Actually, the tires I'd consider based on my past experience with that drive would be ice tires like Blizzaks. A set of Blizzaks got us to the 2002 Olympics from Portland, OR without any trouble, and I was glad I had them on one of the long-straight stretches up the pass that had a lot of ice build up over the highway surface itself.
posted by SpecialK at 4:26 PM on December 3, 2011 [1 favorite]


Back in the day, my dad solved the wheel/tire conundrum by buying 4 wheels from a junkyard that came from a similar car, which cost him next to nothing.

Oh, and you'll need a place to put these wheels/tires in the summer.
posted by schmod at 5:39 PM on December 3, 2011 [1 favorite]


I found a set of four Blizzaks on sale tonight at a big box store and they were much cheaper than I thought they would be. Interestingly, the tread depth on the next cheaper brand of tires was not significantly deeper than the tread on my new all-season tires.
posted by craniac at 8:10 PM on December 3, 2011


My dad always told me that a set of snow tires/rims is cheaper than an insurance deductible. He's right, and my snow tires have saved me from numerous potential fender-benders. You will not regret them.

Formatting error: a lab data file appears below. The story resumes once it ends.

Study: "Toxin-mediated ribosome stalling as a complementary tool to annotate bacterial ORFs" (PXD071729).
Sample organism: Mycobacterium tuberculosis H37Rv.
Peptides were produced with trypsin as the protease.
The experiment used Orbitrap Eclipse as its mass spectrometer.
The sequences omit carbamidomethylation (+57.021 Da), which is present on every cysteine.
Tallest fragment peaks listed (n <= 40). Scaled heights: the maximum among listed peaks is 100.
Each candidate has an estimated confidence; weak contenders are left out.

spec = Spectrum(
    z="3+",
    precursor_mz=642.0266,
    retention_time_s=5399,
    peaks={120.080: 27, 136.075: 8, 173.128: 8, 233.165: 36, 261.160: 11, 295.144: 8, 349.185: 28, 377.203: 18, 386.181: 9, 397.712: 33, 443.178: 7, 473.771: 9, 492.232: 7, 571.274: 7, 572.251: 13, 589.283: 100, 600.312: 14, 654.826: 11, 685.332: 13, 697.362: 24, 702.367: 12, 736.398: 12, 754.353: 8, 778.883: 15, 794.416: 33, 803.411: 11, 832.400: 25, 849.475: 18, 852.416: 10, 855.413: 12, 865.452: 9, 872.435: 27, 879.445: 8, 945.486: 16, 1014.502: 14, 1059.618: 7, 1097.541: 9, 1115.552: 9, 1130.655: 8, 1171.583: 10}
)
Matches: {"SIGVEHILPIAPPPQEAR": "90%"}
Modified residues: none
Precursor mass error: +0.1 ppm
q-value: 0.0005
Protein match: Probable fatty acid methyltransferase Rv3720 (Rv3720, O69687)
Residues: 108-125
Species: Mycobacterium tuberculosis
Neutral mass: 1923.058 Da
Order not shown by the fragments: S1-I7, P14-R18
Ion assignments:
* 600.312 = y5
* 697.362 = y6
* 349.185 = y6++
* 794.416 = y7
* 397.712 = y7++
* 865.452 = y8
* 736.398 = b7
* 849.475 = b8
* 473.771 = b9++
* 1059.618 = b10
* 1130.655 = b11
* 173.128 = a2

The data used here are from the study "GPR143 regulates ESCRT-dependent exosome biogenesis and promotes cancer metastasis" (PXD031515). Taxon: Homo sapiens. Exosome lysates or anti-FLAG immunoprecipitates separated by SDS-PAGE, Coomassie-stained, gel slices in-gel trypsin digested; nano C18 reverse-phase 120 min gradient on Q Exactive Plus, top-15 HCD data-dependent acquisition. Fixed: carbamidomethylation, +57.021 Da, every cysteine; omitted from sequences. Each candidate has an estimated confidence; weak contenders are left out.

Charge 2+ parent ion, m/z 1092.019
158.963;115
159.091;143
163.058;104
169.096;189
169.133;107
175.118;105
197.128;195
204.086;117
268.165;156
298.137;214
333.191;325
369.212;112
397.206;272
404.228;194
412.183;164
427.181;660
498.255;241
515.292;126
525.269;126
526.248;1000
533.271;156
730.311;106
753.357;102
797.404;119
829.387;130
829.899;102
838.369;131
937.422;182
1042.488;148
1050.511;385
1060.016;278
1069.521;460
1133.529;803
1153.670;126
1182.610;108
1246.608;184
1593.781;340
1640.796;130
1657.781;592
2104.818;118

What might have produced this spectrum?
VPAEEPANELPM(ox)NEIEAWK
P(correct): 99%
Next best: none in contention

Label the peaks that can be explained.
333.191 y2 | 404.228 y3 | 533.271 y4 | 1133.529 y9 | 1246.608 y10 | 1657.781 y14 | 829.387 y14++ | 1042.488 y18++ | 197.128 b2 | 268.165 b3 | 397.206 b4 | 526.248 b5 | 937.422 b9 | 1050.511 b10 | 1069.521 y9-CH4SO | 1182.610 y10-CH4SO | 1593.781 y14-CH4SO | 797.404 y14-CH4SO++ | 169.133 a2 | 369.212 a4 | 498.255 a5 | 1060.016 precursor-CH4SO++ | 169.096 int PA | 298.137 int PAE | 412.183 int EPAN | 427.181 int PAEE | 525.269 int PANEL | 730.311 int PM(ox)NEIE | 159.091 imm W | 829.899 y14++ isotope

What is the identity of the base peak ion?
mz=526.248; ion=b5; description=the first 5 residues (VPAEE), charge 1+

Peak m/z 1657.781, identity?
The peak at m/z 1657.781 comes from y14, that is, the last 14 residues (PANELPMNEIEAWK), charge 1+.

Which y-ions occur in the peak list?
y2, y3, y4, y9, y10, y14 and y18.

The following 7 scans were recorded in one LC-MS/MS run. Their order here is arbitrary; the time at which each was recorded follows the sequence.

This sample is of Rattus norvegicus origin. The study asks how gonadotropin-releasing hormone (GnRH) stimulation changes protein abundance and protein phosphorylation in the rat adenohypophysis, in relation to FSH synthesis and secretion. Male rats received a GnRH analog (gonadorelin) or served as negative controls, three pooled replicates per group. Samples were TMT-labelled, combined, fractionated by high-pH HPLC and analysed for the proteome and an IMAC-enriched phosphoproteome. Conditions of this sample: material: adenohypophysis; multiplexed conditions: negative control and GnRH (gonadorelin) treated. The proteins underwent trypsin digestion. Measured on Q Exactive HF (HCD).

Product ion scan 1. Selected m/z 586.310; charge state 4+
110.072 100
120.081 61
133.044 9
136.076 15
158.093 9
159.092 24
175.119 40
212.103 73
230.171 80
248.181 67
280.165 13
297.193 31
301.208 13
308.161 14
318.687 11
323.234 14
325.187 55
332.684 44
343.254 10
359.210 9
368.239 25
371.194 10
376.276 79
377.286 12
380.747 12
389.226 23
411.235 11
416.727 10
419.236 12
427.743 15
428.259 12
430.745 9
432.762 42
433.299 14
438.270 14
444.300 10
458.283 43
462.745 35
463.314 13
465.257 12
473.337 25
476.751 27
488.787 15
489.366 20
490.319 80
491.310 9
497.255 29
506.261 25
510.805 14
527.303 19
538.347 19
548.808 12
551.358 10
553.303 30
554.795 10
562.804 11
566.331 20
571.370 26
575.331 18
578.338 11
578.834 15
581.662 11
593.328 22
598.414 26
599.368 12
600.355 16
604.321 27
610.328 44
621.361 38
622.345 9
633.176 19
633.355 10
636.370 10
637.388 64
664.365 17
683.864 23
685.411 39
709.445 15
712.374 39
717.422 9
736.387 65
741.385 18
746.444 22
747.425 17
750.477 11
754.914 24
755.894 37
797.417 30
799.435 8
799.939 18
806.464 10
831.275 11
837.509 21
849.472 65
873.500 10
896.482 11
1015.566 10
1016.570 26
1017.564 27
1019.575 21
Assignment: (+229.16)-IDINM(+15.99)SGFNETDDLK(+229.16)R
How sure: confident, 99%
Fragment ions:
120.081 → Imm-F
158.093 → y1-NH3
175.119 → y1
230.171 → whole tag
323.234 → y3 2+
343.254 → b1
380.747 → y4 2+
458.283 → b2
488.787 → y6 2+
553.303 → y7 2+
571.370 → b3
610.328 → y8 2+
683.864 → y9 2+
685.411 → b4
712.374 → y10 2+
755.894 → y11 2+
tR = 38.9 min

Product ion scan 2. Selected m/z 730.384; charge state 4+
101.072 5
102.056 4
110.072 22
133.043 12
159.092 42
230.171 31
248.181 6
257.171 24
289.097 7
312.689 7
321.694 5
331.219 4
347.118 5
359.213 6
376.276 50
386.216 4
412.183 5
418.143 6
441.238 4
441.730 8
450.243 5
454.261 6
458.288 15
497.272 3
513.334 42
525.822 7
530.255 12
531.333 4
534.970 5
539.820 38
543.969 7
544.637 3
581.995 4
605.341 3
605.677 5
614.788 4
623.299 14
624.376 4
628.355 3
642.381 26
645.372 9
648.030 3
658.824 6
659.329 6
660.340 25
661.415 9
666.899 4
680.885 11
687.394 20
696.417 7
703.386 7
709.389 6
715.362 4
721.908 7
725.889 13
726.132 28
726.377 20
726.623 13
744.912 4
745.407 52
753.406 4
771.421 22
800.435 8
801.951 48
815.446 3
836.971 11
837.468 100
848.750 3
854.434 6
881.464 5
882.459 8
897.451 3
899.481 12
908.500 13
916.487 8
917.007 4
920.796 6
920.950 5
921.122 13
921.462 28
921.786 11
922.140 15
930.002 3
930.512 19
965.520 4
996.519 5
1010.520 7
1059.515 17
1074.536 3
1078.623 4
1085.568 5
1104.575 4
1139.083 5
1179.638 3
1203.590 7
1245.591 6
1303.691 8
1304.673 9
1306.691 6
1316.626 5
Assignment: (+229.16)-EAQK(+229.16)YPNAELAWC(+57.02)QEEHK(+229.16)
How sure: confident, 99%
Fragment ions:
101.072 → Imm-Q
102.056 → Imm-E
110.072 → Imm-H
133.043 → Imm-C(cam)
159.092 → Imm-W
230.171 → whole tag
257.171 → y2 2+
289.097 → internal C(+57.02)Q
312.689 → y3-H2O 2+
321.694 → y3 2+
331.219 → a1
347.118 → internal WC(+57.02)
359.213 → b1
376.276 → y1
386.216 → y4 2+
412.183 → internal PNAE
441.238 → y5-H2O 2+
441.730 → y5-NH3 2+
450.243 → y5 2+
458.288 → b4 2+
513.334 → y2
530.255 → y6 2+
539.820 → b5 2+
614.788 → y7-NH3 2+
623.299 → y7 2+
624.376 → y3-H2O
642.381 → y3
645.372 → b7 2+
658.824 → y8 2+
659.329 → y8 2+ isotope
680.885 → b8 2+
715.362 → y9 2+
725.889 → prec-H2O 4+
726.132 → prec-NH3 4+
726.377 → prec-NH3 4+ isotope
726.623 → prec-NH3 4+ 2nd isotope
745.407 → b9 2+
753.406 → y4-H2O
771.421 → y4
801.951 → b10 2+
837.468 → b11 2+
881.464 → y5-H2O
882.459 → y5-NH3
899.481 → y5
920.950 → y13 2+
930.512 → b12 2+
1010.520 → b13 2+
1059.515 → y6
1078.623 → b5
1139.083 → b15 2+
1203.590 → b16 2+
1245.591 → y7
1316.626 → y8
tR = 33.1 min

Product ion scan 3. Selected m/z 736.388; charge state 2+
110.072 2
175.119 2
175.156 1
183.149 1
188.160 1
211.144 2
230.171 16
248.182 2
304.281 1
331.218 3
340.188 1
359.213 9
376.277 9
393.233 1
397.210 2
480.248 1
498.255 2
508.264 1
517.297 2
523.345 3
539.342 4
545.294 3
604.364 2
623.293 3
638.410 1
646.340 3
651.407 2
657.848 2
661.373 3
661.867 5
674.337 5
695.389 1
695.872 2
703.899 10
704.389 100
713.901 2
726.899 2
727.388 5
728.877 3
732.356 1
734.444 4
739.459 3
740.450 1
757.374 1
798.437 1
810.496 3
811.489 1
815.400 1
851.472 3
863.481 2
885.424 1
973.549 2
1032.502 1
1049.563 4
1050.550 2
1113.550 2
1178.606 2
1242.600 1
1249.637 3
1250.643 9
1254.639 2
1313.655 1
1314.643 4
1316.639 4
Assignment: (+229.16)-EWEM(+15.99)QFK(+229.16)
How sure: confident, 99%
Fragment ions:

posted by Maarika at 10:13 PM on December 3, 2011


Seconding get a second set of rims. If you also pick up a torque wrench (I like the kind that click) you can do the wheel swap at your house really easily. Takes me about 20 minutes using the crappy jack that came with the car. Just remember to loosen the nuts slightly BEFORE you jack up the vehicle.
posted by Pink Fuzzy Bunny at 3:24 PM on December 4, 2011


Winter tires are better in the snow but they're also better in the cold.

"As a rule, whenever the average outdoor temperature falls below or climbs above -7 degrees Celsius (19.4 degrees F), your tires will be affected. " http://www.theweathernetwork.com/drivingtips/tiresafetywinter
posted by Gor-ella at 7:45 AM on December 5, 2011


Update: Costco didn't have Blizzaks rated for our van, which I discovered after an eighty mile round trip drive, so we went to a dedicated tire store and got some Nittos, $500 mounted. Now I am facing one of the warmest, snowless winters in recent Utah history, but hopefully we'll get snow soon, and it's good to hear they help in the cold as well. My wife's initial sliding about was due in part to two of our tires, the rear ones, being quite worn, but I still think these are worth it. We drove to Portland in them and my unscientific sense is that we were a little more secure driving back through the gorge in cold rain.
posted by craniac at 10:37 AM on January 4, 2012